In two major developments this week, President Donald Trump has been labeled in the parlance of criminal investigations as a major subject of interest, complete with an opaque legal code name: “Individual 1.”
New evidence from two separate fronts of special counsel Robert Mueller III’s investigation casts fresh doubts on Trump’s version of key events involving Russia, signaling potential political and legal peril for the president. Investigators have now publicly cast Trump as a central figure of their probe into whether Trump’s campaign conspired with the Russian government during the 2016 campaign.
Together, the documents show investigators have evidence that Trump was in close contact with his lieutenants as they made outreach to both Russia and WikiLeaks – and that they tried to conceal the extent of their activities.
On Thursday, Trump’s longtime personal lawyer Michael Cohen pleaded guilty to lying to Congress when he insisted that Trump was not pursuing plans to build a Trump Tower in Moscow after January 2016, casting Trump’s repeated claims that he had no business interests in Russia in a new light. A draft special counsel document revealed Tuesday also indicates that prosecutors are closely scrutinizing Trump’s interactions with a longtime adviser, Roger Stone, as he was seeking information about WikiLeaks’ plans to release hacked Democratic emails.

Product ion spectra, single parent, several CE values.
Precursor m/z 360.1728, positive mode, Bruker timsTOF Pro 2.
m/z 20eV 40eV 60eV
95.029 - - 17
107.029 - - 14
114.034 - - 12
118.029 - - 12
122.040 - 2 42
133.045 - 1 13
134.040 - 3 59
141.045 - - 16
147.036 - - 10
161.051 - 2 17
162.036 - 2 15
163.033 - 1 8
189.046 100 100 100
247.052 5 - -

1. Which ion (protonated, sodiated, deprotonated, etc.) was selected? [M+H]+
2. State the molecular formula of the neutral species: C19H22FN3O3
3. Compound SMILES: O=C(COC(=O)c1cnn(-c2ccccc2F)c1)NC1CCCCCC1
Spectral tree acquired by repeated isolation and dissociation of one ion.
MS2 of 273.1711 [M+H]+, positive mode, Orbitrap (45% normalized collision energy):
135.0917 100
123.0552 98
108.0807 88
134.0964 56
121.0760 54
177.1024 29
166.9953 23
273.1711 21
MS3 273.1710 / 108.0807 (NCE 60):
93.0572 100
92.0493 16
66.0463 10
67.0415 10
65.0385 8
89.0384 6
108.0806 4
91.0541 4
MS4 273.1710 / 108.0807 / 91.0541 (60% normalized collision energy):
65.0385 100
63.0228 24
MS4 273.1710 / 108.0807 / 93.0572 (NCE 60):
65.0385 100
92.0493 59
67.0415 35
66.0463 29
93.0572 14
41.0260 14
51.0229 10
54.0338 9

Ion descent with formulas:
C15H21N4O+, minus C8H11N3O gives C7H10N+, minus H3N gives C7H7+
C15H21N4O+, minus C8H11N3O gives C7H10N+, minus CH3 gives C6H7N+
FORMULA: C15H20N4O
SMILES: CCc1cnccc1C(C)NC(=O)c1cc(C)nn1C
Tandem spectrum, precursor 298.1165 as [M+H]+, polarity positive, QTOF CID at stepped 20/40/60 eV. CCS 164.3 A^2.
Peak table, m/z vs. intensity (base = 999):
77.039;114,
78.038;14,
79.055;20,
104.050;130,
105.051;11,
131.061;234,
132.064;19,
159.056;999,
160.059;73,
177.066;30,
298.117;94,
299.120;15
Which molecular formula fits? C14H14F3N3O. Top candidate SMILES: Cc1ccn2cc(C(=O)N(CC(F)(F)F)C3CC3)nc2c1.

Legal experts said it’s still unclear how much peril the president might face as a result of the new evidence Mueller has gathered about the Moscow project and WikiLeaks, but his prominence in the prosecutors’ papers puts the president in an awkward starring role.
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